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Title: Sputtered coatings for microfluidic applications

Abstract

Magnetron sputter-deposited features and coatings are finding a broad range of uses in microfluidic devices being developed at the Pacific Northwest National Laboratory. Such features are routinely incorporated into multilayer laminated microfluidic components where specific functionality is required, and where other methods for producing these features have been deemed unacceptable. Applications include electrochemical sensors, heaters and temperature probes, electrical leads and insulation layers, piezoelectric actuators and transducers, and chemical modification of surfaces. Small features, such as those required for the production of microsensor electrodes or miniature resistive heaters on microfluidic chips, were patterned using standard lithographic methods, or with masks produced by laser micromachining processes. Thin-film piezoelectric materials such as aluminum nitride have been deposited at low temperatures for use with temperature sensitive materials. Use of the coating technology and its application in the fabrication of specific microfluidic devices, including a groundwater sensor, miniature piezoelectric ultrasonic transducers and actuators, a polymerase chain reaction thermal cycler, and a microchannel flow diagnostic device, are discussed. Technical issues associated with these coatings, such as adhesion, chemical resistance, and surface defects are also addressed. (c) 2000 American Vacuum Society.

Authors:
 [1];  [1];  [1];  [1];  [1];  [1]
  1. Pacific Northwest National Laboratory, Richland, Washington 99352 (United States)
Publication Date:
OSTI Identifier:
20217064
Resource Type:
Journal Article
Journal Name:
Journal of Vacuum Science and Technology. A, Vacuum, Surfaces and Films
Additional Journal Information:
Journal Volume: 18; Journal Issue: 4; Other Information: PBD: Jul 2000; Journal ID: ISSN 0734-2101
Country of Publication:
United States
Language:
English
Subject:
36 MATERIALS SCIENCE; ALUMINIUM NITRIDES; ALUMINIUM OXIDES; POLYMERS; SPUTTERING; COATINGS; ACTUATORS; TRANSDUCERS; PIEZOELECTRICITY; FLUIDIC DEVICES; ADHESION; EXPERIMENTAL DATA

Citation Formats

Matson, Dean W, Martin, Peter M, Bennett, Wendy D, Johnston, John W, Stewart, Donald C, and Bonham, Charles C. Sputtered coatings for microfluidic applications. United States: N. p., 2000. Web. doi:10.1116/1.582461.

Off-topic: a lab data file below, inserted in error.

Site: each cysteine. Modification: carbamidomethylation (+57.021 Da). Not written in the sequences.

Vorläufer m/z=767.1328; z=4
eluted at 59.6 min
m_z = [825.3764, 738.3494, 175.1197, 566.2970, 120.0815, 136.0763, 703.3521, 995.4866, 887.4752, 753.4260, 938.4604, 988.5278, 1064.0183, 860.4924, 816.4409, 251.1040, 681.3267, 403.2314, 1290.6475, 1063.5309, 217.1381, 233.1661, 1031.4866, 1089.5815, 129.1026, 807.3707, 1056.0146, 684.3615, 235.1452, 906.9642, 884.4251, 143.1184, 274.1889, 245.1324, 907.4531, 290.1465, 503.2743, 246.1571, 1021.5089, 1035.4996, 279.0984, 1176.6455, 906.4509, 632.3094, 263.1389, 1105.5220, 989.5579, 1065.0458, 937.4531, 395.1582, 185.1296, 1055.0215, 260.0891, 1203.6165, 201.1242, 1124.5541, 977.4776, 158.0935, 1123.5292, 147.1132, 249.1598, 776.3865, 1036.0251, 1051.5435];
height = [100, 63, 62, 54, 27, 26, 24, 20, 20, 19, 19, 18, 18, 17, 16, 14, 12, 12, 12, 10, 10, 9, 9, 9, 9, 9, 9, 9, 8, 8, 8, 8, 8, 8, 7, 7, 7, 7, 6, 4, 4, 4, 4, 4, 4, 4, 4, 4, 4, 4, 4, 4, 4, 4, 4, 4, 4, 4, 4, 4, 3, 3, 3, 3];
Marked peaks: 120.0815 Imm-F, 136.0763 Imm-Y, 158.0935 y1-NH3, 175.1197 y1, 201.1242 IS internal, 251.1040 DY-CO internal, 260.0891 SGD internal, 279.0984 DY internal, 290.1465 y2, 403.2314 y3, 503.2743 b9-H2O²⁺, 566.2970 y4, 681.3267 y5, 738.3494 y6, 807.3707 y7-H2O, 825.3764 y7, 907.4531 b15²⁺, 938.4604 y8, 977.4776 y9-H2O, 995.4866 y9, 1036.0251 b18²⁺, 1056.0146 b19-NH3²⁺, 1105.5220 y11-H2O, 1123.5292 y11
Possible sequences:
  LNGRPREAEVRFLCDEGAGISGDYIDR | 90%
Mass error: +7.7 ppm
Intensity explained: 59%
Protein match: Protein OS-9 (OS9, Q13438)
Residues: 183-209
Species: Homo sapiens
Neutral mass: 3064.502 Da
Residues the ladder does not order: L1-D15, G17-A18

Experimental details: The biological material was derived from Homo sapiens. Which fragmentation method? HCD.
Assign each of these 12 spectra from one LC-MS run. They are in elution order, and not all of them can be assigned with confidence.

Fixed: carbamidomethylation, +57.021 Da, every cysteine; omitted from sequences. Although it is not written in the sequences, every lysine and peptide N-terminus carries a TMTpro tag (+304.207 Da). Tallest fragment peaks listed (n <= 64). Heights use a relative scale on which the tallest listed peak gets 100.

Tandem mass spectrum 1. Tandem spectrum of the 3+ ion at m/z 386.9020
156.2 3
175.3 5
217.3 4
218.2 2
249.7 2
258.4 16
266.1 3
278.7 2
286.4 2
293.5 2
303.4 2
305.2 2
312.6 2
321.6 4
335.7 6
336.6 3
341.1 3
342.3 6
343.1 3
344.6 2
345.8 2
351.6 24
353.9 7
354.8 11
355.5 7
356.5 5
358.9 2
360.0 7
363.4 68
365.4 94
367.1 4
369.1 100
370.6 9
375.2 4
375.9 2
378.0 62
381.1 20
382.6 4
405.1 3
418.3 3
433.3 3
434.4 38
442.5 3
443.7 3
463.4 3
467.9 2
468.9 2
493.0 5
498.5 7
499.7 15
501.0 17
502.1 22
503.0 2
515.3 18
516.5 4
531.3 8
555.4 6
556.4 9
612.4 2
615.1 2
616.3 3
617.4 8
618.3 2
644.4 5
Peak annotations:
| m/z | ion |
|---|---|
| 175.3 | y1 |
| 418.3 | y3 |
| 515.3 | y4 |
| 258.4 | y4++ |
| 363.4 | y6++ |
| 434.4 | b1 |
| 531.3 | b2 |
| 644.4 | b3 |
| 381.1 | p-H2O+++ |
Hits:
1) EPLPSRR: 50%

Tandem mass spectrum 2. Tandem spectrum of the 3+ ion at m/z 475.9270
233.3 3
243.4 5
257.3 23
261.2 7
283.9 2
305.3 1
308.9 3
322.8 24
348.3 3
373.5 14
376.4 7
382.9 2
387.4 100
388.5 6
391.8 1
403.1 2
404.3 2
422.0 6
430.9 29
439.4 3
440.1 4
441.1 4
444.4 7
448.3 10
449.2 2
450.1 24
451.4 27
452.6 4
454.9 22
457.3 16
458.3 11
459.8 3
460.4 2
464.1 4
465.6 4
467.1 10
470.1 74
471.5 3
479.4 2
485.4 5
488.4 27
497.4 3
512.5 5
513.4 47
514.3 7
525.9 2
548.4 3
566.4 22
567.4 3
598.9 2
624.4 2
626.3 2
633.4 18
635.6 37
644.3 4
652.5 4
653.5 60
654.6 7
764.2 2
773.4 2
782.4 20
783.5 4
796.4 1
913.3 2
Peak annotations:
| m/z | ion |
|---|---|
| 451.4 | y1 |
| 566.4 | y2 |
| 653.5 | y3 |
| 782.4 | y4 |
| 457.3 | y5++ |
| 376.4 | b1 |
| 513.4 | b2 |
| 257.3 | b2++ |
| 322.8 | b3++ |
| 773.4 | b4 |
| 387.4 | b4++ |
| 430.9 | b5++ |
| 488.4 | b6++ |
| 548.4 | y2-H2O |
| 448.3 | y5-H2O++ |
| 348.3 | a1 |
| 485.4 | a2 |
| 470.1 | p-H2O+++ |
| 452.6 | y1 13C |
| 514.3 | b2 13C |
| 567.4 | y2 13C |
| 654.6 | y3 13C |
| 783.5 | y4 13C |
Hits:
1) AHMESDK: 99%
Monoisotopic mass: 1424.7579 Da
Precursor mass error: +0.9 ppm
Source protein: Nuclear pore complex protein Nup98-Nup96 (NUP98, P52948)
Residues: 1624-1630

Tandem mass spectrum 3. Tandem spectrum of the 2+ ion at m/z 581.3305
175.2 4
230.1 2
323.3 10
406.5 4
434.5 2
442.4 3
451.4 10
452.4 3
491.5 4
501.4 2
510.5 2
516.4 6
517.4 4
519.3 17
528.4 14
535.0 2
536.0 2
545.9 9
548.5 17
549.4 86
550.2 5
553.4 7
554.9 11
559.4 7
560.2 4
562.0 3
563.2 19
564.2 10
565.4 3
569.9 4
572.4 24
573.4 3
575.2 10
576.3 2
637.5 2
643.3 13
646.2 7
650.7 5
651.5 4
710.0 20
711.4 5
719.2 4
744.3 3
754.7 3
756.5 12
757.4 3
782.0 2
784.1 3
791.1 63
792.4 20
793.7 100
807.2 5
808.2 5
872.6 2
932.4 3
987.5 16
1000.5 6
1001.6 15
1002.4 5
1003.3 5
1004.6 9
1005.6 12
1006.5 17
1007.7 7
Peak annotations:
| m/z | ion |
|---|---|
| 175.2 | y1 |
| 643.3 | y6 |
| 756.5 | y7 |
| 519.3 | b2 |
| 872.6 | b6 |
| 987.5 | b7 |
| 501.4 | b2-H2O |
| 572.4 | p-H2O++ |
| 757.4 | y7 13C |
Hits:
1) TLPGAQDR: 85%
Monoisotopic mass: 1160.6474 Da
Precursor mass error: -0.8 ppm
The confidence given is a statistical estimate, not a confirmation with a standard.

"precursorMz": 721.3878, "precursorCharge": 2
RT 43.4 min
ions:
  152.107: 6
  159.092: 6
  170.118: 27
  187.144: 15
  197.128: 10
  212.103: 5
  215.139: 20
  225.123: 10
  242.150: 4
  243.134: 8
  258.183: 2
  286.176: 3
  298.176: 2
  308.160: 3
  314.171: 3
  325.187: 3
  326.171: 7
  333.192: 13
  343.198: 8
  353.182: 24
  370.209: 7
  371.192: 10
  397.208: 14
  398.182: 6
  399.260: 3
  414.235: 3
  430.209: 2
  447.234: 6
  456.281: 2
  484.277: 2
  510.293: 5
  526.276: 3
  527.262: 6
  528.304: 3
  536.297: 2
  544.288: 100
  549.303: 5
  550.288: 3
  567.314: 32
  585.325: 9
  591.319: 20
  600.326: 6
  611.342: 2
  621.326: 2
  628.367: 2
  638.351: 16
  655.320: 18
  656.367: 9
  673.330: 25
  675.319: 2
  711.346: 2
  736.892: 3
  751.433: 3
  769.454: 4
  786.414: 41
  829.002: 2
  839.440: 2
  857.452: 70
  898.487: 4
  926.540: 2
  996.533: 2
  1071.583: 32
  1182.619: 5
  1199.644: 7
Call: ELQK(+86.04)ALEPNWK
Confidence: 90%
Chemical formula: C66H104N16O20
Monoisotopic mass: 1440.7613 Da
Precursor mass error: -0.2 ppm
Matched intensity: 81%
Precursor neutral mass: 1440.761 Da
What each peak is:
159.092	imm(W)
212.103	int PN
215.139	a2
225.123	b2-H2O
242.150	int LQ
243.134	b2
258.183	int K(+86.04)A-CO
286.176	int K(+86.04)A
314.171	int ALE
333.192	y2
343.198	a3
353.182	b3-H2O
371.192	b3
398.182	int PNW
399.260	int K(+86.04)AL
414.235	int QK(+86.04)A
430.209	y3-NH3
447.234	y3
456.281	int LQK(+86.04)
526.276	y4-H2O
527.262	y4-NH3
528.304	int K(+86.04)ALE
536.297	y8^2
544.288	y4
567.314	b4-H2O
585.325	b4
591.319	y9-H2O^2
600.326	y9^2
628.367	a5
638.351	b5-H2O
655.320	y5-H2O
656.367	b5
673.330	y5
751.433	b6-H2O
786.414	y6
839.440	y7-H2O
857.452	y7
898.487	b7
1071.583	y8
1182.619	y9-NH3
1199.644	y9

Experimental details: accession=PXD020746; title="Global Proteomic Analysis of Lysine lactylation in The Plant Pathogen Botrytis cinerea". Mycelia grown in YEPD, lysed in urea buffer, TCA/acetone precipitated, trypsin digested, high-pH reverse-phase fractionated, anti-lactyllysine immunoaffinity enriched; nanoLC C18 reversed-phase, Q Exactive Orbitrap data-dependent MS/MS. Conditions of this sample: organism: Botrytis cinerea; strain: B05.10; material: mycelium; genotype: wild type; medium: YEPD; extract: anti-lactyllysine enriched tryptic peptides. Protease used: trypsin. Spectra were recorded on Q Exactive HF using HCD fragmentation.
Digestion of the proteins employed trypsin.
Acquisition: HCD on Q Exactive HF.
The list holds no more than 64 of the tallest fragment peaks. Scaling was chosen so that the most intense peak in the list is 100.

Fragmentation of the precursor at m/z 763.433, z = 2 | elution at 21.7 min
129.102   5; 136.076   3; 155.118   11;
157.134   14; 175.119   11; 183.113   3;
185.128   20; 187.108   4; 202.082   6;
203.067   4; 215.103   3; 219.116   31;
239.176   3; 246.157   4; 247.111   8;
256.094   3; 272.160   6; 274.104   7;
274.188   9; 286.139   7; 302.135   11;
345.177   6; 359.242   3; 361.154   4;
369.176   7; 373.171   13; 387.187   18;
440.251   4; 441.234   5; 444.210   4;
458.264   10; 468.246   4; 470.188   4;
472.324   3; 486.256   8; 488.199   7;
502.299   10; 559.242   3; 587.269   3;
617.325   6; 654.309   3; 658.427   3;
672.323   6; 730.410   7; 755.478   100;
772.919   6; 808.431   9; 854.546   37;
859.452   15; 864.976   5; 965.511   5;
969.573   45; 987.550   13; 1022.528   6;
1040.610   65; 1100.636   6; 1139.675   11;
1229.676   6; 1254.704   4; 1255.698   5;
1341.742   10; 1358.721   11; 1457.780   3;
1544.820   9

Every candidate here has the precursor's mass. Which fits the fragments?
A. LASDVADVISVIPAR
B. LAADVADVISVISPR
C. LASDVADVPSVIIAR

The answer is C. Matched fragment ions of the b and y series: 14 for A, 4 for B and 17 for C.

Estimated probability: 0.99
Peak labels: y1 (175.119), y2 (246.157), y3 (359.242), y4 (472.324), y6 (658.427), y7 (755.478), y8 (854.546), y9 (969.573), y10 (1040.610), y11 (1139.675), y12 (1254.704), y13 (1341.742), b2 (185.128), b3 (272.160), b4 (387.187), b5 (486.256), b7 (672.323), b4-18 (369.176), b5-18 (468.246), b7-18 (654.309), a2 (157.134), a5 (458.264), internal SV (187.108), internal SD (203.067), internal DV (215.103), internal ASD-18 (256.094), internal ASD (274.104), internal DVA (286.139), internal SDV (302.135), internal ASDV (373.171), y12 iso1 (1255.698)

Matson, Dean W, Martin, Peter M, Bennett, Wendy D, Johnston, John W, Stewart, Donald C, & Bonham, Charles C. Sputtered coatings for microfluidic applications. United States. https://doi.org/10.1116/1.582461
Matson, Dean W, Martin, Peter M, Bennett, Wendy D, Johnston, John W, Stewart, Donald C, and Bonham, Charles C. 2000. "Sputtered coatings for microfluidic applications". United States. https://doi.org/10.1116/1.582461.
@article{osti_20217064,
title = {Sputtered coatings for microfluidic applications},
author = {Matson, Dean W and Martin, Peter M and Bennett, Wendy D and Johnston, John W and Stewart, Donald C and Bonham, Charles C},
abstractNote = {Magnetron sputter-deposited features and coatings are finding a broad range of uses in microfluidic devices being developed at the Pacific Northwest National Laboratory. Such features are routinely incorporated into multilayer laminated microfluidic components where specific functionality is required, and where other methods for producing these features have been deemed unacceptable. Applications include electrochemical sensors, heaters and temperature probes, electrical leads and insulation layers, piezoelectric actuators and transducers, and chemical modification of surfaces. Small features, such as those required for the production of microsensor electrodes or miniature resistive heaters on microfluidic chips, were patterned using standard lithographic methods, or with masks produced by laser micromachining processes. Thin-film piezoelectric materials such as aluminum nitride have been deposited at low temperatures for use with temperature sensitive materials. Use of the coating technology and its application in the fabrication of specific microfluidic devices, including a groundwater sensor, miniature piezoelectric ultrasonic transducers and actuators, a polymerase chain reaction thermal cycler, and a microchannel flow diagnostic device, are discussed. Technical issues associated with these coatings, such as adhesion, chemical resistance, and surface defects are also addressed. (c) 2000 American Vacuum Society.},
doi = {10.1116/1.582461},
url = {https://www.osti.gov/biblio/20217064}, journal = {Journal of Vacuum Science and Technology. A, Vacuum, Surfaces and Films},
issn = {0734-2101},
number = 4,
volume = 18,
place = {United States},
year = {2000},
month = {7}
}